Tips for Taking Fall Images
|Tips for Taking Fall Images by Dana BowdenDuring the Fall, there are plenty of great photo ops with trees, mountains, skyscapes, and lots of other subjects. Washington DC DPA Instructor Dana Bowden offers some tips to make the most of your Fall images.|
Hot air balloons are a photographers dream. They provide an abundance of color and shapes, and, they are usually set up at sunrise, when the light is perfect for photographs. For this shot, I positioned myself so the sun backlit the red balloon, and waited for the other balloons to come into the frame. By holding a polarizing filter over the lens, it helped darken the sky, allowing the color of the balloons to come out more saturated.
I shot this image while driving in the mountains. I looked for a good vantage point that would include all the different elements of the landscape, including the sky, rocky mountains, and different types of trees. Including the one lone aspen tree on the edge of the frame helped to give the photograph a sense of scale and depth. I was shooting with the lens fully zoomed in, so I steadied the camera on the hood of the car to prevent any blur from camera movement.
While driving on the road and looking at the aspen trees from a distance, they appeared somewhat more dense than they really are up close. I decided to park the car and walk into the middle of the trees to get a different perspective. To make the shot more exaggerated, I laid on the ground looking skyward. (I get some of my best images crawling around on the ground). The early morning light provided a deeply saturated blue sky, and the nice cross light on the trees gave them great separation from the sky.
While walking through the zoo one evening with my wife and son, the October sky did it’s magic rather unexpectedly. I found a place where I could include the horizon without too many distractions such as buildings, fences, power wires, etc. I didn’t want to have to shoot from a low angle, which can be unflattering for people. I set my camera to fill flash to allow proper exposure of the clouds. By backing away from the subjects while zooming the lens in closer, it helped to soften the flash on them while narrowing the view of the background, eliminating unwanted clutter on the sides of the frame.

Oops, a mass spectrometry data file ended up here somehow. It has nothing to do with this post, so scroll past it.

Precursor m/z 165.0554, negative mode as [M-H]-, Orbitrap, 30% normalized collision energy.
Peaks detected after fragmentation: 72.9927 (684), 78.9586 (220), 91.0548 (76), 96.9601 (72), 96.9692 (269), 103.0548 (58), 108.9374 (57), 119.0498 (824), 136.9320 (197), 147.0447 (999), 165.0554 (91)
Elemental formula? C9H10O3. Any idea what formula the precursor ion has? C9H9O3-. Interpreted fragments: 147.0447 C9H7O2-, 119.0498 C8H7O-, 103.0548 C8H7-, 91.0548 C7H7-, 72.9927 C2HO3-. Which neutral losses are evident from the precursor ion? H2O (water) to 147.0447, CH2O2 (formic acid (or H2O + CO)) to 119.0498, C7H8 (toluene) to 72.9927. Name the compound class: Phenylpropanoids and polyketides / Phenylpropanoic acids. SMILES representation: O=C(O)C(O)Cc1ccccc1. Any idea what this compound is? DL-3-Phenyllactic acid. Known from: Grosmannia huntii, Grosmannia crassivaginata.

This was shot while standing on a crate looking straight down on the pumpkins. They were actually “dwarf” pumpkins. By cropping in on just the pumpkins, it fills the frame with just the details of the pumpkins themselves, and eliminates anything other information that would distract the viewer, such as scale or position. I turned the flash off, to give the image better contrast between the pumpkins for depth.
This image appealed to me because of this perfect pumpkin sitting upright, as if someone had considered it, yet rejected it. The low sun presented the ideal “warm” lighting across the pumpkin patch. I usually try to avoid shooting with the sun directly at my back, however in this instance, while careful not to let my shadow cast on the subject, it worked to perfectly illuminate the whole pumpkin. By moving closer to the pumpkin with the camera lens set at the widest setting, it allowed the pumpkin to appear larger than the rest, while seeing more of the other pumpkins in the background.
With blues, greens, and yellows, all around me, all that was needed for the perfect fall shot was “Red”. As I drove on, there it was, sitting at the side of the road while it’s driver was taking pictures of the trees. It sometimes pays off to be aware of what’s moving around, and how it can change a landscape shot. I used a polarizer over the lens to darken the sky, add contrast, and, cut down the reflections in the sheet metal of the car. By coming in very close, and shooting straight on, it gave just the right amount of distortion to make it seem larger than life.